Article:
I was traveling with some relatives in Connecticut when I saw her. I stopped the car, got out with 2 cameras and took several pictures with a Polaroid, then switched to my Nikon and ate up the last of a roll of film.
It was a still evening with no ripples, the skiff like it was floating on a mirror. I tossed a pebble near the skiff to get some ripples but I had run out of film.
After returning home I painted the first oil painting I had done in over 20 years. I might have sold that painting had it been any bigger than 5″ x 7″.
Inexperienced with oils as I was then, I sealed that painting with spar varnish hoping it would create an authentic patina. it just made it more monochromatic.
I had searched the Mobile Bay area to find another like her but to no avail.
So while reading an issue of WoodenBoat magazine several years ago I found some plans for a Shellback dingy and decided to build my own.
It is a great little sailing skiff and have since given it to my sons. I’d painted it a few times with some success. But you never forget that first love.
I went back to those first reference photos and started painting it again. One of those paintings was featured in this blog last year. This one is my latest.
I will probably do a few more.
So what. . . . . I’m in love with someone elses boat. . . . . It’s a guy thing.
I’ve been trying to capture that edge-of-disater windy day where you sail on the edge of capsize. You never should cleat the main sheet in case you need to let go and regain some balance.
Some time ago I attempted this very maneuver to impress a girl. I did cleat the main sheet and did go over. We spent a few minutes righting the Hobie cat in front of a ferryboat coming into the marina.
I thought it was way cool.
The girl never went out with me again.
I’ve always had this fascination with boats. I’ve taken thousands of photos of them. During a trip to New England I stoped the car to use up a few rolls of film on this lovely little skiff at anchor in a very quiet little cove. After about 30 minutes I decided to add some ripples to the scene by tossing a few pebbles to get something besides a mirror image of the boat in the water. I heard a voice behind me ask what I was doing. I explained. He gruffly replied “don’t do that.”
So when I came home I spent the next year building my own skiff to photgraph and sail whenever I wanted.
At some point I decided to leave the boat out and focus on the water.
I still love boats.
Edgy? What does that mean?
I just finished a portrait that I will enter into a juried show titled “Woman” in a gallery that professes to be edgy. I asked the person in charge if I could enter a portrait that was pure realism. She said yes. So I looked at the portrait in question and asked myself “Is it edgy?” I thought of disguising the grid I had used with some color patches. I even thought I might redo the portrait with the subject in a box. Nothing seemed to have anything to do with the woman in the portrait. As a last thought I did create a code that appears in the background which may or may not say something refering to her expression. “You figure it out.” That is now the title of the painting. That’s about as edgy as I can get.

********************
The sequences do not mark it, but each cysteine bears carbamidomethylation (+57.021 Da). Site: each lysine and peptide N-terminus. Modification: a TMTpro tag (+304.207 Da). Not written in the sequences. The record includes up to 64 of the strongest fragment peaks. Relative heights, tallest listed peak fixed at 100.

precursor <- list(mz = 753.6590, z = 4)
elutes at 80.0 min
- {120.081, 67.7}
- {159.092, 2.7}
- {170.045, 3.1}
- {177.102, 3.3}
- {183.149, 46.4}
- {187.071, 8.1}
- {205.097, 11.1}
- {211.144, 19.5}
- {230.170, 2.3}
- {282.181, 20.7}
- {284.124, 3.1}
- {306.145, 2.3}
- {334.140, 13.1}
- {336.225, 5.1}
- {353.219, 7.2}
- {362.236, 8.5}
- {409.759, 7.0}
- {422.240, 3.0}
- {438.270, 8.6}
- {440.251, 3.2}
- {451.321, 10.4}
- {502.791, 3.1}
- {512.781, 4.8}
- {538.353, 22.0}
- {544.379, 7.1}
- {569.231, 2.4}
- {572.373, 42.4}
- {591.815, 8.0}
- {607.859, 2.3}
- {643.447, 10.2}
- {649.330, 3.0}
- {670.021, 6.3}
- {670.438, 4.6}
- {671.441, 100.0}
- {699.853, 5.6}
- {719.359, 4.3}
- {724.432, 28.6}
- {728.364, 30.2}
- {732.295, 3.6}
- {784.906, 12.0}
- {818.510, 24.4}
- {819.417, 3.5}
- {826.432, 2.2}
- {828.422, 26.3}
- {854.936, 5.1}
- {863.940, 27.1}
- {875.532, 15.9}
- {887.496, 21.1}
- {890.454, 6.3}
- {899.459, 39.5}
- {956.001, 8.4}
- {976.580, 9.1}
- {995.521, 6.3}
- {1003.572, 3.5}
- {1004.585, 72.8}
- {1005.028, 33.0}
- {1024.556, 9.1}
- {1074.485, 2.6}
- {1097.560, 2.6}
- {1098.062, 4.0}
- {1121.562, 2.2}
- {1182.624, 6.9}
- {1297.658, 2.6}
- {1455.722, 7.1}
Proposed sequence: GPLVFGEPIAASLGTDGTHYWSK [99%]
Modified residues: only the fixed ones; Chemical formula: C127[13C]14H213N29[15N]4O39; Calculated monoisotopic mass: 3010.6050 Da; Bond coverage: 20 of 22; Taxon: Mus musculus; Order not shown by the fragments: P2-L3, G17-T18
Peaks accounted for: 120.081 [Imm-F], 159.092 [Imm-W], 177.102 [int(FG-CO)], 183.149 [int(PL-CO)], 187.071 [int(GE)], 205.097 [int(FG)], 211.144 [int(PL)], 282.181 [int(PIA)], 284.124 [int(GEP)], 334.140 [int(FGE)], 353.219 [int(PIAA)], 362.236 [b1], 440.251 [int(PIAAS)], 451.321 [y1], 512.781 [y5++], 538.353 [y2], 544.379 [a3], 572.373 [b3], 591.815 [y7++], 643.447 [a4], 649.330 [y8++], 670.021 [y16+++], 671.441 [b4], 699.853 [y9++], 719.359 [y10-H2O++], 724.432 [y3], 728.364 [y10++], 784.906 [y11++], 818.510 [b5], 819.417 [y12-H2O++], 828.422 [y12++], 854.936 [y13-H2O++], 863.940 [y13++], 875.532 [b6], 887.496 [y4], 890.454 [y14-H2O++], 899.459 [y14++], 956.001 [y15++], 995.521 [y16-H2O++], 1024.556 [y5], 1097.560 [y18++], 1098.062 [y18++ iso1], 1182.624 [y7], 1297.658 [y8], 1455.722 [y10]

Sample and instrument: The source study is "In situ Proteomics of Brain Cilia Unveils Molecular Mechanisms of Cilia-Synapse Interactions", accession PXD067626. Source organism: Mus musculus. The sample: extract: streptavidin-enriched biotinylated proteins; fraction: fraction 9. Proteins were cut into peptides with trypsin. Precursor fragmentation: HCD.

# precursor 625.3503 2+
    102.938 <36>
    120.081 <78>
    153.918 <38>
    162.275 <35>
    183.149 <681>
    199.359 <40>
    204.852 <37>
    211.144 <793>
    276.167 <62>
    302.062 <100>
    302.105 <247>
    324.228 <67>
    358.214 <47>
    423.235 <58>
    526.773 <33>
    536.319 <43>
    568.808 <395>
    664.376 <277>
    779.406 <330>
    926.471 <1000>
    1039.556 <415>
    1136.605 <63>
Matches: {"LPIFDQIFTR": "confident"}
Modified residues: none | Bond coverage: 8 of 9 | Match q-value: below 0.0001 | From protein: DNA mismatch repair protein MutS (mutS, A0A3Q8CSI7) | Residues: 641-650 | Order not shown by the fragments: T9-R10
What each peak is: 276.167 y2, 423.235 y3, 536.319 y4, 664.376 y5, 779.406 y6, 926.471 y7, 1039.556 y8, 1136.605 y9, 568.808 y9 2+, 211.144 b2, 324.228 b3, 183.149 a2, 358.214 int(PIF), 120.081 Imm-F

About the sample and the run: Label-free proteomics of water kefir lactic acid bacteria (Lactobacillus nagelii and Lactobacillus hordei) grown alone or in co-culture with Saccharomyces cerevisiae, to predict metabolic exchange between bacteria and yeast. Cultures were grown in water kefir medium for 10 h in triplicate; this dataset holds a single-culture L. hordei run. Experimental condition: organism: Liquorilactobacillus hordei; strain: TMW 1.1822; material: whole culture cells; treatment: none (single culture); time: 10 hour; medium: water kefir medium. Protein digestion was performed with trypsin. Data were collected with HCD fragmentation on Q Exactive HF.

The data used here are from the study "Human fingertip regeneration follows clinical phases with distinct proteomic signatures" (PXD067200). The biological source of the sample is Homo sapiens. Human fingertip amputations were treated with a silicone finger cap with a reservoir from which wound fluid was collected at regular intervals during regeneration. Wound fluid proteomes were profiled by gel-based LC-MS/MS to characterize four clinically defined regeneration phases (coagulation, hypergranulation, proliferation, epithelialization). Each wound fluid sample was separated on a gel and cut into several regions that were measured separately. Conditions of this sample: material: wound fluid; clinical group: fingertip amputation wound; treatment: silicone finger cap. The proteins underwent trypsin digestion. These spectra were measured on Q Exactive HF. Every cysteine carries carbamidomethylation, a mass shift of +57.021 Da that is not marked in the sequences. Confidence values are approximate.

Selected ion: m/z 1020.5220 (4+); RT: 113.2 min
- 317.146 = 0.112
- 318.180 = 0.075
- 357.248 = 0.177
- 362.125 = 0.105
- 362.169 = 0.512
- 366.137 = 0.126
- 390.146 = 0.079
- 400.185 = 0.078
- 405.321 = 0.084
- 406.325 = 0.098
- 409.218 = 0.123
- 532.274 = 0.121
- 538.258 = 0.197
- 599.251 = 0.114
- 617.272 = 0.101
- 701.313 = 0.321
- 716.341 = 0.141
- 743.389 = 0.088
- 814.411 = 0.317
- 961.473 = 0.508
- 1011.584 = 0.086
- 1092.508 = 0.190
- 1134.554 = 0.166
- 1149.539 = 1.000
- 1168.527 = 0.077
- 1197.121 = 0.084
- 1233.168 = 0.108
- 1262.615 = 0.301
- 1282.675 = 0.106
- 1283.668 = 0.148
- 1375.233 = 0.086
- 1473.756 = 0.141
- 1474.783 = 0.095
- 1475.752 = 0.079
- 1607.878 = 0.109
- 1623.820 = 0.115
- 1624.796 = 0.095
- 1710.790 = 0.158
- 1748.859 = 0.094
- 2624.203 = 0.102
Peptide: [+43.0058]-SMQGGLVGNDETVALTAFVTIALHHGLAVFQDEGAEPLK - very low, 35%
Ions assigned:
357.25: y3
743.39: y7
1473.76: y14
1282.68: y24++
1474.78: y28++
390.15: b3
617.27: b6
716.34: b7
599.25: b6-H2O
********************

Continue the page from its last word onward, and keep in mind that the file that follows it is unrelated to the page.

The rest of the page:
If it gets into the show titled “Woman” at this gallery then maybe it is edgy. We’ll see.
When you think about it the most reproduced painting ever. “Judge St. Bernard makes a bold bluff” known to most as “Dogs playing poker” was considered edgy.
I’m always telling my students “Do as I say, not as I do.”
A prime example is I will tell them to “Always keep a camera with you.”
I have two cameras that most of the time I don’t even know where they are.
This past Christmas I was sitting at the dining room table, finding appropriate sized boxes to mail some presents to my grand children in Washington, DC. One present I was considering was a slightly used digital camera. I was charging the battery and moving about the house looking for wrapping stuff, the double sided tape, a smaller box and so on.
I was testing the charge on the battery and looked to the left on the floor. I was able to actually get a shot of Daphne before she bolted out of the “too large box” at my feet and ran out the cat door.
I decided to keep the camera which is now in my car. . . . . . . . I think.
When I finally got around to painting from this once in a lifetime photo I decided to devide my palette into warm and cool versions of primary colors red, yellow and blue.
For the sunny areas I used cadmium scarlet, cerulean blue and cadmium yellow medium.
For the shadow areas I used only alizarine crimson, ultramarine blue and yellow ochre. Both sets of color were mixed wtih titanium white or ivory black as I needed lighter or darker shades.
The result, I think, created the warm sunny feel on Daphne’s face inside a box on a cold day
I started this painting as a demonstration for a local art study group.
Before I began I explained that every painting at some time goes through an ugly stage and it’s hard to keep working on it. Confidence of success is a great motivator.
I painted some more on it in my studio and even though it’s still in the ugly stage, it’s beginning to show signs of promise.
I’ll sleep on it for a while.
After about three hours of work this morning I think it’s finished.
So, don’t fear the ugly just make it your motivator.
I really love teaching. For one reason it helps to keep me actively painting. Though, I’m often compelled to complete and or fix every painting I start as a demonstration. I’ll overwork something that would best be sent to recycling.
A friend suggested I keep a decent picture frame handy. When I can’t seem to finish the painting and keep noodling on it, I’ll view it in the frame, be surprised and declare it done or cover the canvas with a new coat of gesso.
If I’m surprised I’ll get another frame for that painting and keep my “magic frame” to check out future work.
And don’t forget to sign it.